ABOVE: Intestinal tuft cells, marked in green in this image of small intestine villi, can shelter norovirus from the immune system. Madison Strine

When viruses infect a cell, they set off alarm bells in the body. Immune cells start to notice that the infected cell doesn’t quite look normal, and when they realize that the cell has been compromised by a foreign invader, they try to destroy it.

Despite these security systems, some viruses seem to avoid triggering their host’s defenses. Norovirus, for example, is a “stomach bug” that can cause vomiting and diarrhea after infecting specialized intestinal tuft cells. These cells are relatively rare and are designed to detect parasites using the clumps of bristles at their tips. When norovirus manages to infiltrate these cells, the virus tends to survive longer and cause chronic infection.

“They’re a really enigmatic and cool cell type,” said Craig Wilen, an immunologist at Yale University who first described tuft cells as a norovirus target in 2018.1 “How does this really rare infected cell type pump out tons of virus and totally evade the immune system?”

Now, his team may have part of the answer. In a study published in Science Immunology, they showed in mice that intestinal tuft cells have “immune privilege.”2 Even though antiviral CD8+ T cells recognize these cells, they do not kill them. Their findings could explain why norovirus chooses to hide out in these cells, making infections much worse.

CD8+ T cells are an important immune soldier tasked with killing infected cells. To study whether these cytotoxic cells could kill tuft cells, the researchers engineered uninfected tuft cells to express enhanced green fluorescent protein (EGFP) and introduced just EGFP death-inducing (JEDI) CD8+ T cells that are engineered to have an especially potent reaction to target cells expressing the fluorescent protein.3 To Wilen’s surprise, almost half of the tuft cells survived this attack.

“No matter what you do to turbocharge all the T cells, the tuft cells still find a way to evade them,” Wilen said. “It's like they don't even care that the T cell response is raging.”

The problem wasn’t that the T cells were lazy. When Wilen’s team marked a rare intestinal stem cell population with the fluorescent protein, the JEDI T cells decimated their target. Even though JEDI T cells traveled to the intestinal tuft cells, once they arrived at their target, they exhibited limited activity. They didn’t look dysfunctional, like T cells that are tamped down by a tumor, but they downregulated genes that are required to multiply and release molecules that destroy the tuft cells. 

Previous studies have reported similar T cell evasion by quiescent stem cells that downregulate molecules on their surfaces, such as major histocompatibility complexes, a system that allows  cells to display pieces of viral protein to trigger an immune response.4 However, the researchers confirmed that the tuft cells did not alter their expression of these antigen presentation molecules. “There's nothing else about them that screams ‘abnormal,’” Wilen said.

“I've always wondered about this, because it struck me as somewhat unexpected that this virus chooses to replicate exclusively in this one very rare cell type,” said Jakob von Moltke, an immunologist at the University of Washington who was not involved in the study.  “[The researchers] addressed a really important question.” However, he noted that while the team cleverly used tools designed for cancer research to show that intestinal tuft cells intrinsically avoid immune detection, the question of how the cells accomplish this remains unanswered.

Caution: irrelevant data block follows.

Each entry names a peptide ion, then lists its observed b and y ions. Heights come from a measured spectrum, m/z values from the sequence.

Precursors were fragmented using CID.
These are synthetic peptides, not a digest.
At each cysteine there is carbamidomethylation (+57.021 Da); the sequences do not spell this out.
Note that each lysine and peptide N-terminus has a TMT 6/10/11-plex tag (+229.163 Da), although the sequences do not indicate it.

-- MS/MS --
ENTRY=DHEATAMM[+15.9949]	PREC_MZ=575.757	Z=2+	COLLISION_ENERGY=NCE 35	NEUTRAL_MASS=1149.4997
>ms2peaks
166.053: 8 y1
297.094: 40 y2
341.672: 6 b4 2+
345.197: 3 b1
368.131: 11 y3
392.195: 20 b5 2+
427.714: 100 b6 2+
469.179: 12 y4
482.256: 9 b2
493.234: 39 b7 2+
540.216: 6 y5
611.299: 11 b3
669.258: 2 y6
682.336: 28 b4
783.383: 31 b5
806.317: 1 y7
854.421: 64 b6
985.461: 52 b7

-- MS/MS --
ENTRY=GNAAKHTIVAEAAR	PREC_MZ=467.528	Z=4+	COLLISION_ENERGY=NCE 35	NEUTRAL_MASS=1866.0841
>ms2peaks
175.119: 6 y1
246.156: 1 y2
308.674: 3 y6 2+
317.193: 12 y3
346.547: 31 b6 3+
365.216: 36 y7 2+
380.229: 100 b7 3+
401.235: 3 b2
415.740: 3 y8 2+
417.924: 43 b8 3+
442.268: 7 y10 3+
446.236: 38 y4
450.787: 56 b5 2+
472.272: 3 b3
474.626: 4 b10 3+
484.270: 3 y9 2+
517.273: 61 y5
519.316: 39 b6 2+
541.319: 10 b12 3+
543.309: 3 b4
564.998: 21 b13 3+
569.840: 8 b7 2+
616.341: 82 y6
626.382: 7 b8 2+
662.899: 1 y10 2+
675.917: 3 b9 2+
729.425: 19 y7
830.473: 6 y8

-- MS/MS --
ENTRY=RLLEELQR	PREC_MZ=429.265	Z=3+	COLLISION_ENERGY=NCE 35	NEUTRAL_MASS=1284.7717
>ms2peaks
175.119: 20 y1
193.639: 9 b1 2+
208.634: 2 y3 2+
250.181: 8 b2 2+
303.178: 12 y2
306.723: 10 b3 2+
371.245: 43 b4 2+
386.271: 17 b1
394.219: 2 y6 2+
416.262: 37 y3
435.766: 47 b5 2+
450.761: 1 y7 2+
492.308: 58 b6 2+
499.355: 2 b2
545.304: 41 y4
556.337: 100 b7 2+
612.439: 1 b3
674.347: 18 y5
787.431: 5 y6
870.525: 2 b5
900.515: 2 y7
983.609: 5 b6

Understanding how intestinal tuft cells avoid CD8+ T cells could improve treatments for norovirus, but first, Wilen’s team needs to figure out whether their observations in mouse models translate to humans. “We don't necessarily know for sure what role tuft cells play in human virus infection,” Wilen said. Recent research in monkeys and in humans shows that persistent norovirus infections target enteroendocrine cells in the intestines, which are closely related to intestinal tuft cells, so Wilen’s team is studying whether this cell type also evades the immune system.5,6

Tuft cells aren’t only in the intestines. In this study, Wilen’s team found that tuft cells in a few other parts of the body, such as those living in the salivary gland and gallbladder, were not as savvy as the intestinal varieties and were easily destroyed by JEDI T cells. However, Wilen thinks that there might be immune-privileged tuft cells beyond the gut, where they could offer a foothold for diseases. “It's a common theme across various sites that tuft cells have this ability to become cancerous,” said von Moltke. Wilen thinks that the immune evading properties of intestinal tuft cells could help lethal tuft cell cancers avoid CD8+ T cells in other organs such as the lungs.

“Figuring this out is important for immunotherapy and for tuft cell-mediated diseases,” Wilen said.


1. Wilen C, et al. Tropism for tuft cells determines immune promotion of norovirus pathogenesisScience. 2018;360(6385):204-208.
2. Strine M, et al. Intestinal tuft cell immune privilege enables norovirus persistenceSci Immunol. 2024;9(93):eadi7038.
3. Agudo J, et al. GFP-specific CD8 T cells enable targeted cell depletion and visualization of T-cell interactionsNat Biotechnol. 2015;33(12):1287-1292.
4. Agudo J, et al. Quiescent tissue stem cells evade immune surveillanceImmunity. 2018;48(2):271-285.e5
5. Rimkute I, et al. A non-human primate model for human norovirus infectionNat Microbiol. 2024;9(3):776-786.
6. Green KY, et al. Human norovirus targets enteroendocrine epithelial cells in the small intestine. Nat Commun. 2020;11(1):2759.